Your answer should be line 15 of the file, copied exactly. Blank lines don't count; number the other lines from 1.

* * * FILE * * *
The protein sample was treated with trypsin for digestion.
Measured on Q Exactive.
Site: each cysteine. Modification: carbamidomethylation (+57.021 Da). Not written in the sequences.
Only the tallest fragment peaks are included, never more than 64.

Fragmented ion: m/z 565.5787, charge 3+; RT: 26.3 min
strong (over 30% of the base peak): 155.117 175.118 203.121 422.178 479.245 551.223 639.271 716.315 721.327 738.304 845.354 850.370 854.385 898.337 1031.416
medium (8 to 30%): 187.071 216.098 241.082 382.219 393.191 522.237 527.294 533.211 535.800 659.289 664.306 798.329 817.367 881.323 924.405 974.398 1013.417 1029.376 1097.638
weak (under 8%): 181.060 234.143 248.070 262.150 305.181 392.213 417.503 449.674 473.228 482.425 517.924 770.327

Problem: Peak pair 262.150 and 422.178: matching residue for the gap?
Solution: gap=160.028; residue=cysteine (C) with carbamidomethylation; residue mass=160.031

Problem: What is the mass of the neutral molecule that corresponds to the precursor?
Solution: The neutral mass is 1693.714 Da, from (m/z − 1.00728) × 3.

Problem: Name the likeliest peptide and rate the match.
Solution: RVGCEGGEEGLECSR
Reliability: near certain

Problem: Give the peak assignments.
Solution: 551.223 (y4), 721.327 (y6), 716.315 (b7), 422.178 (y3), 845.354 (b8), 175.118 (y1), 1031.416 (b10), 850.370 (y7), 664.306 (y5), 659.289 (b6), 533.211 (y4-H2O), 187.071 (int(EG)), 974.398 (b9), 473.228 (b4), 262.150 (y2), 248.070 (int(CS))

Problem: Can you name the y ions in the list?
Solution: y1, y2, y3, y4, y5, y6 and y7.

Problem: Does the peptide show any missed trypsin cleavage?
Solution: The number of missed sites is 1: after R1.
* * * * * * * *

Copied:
Reliability: near certain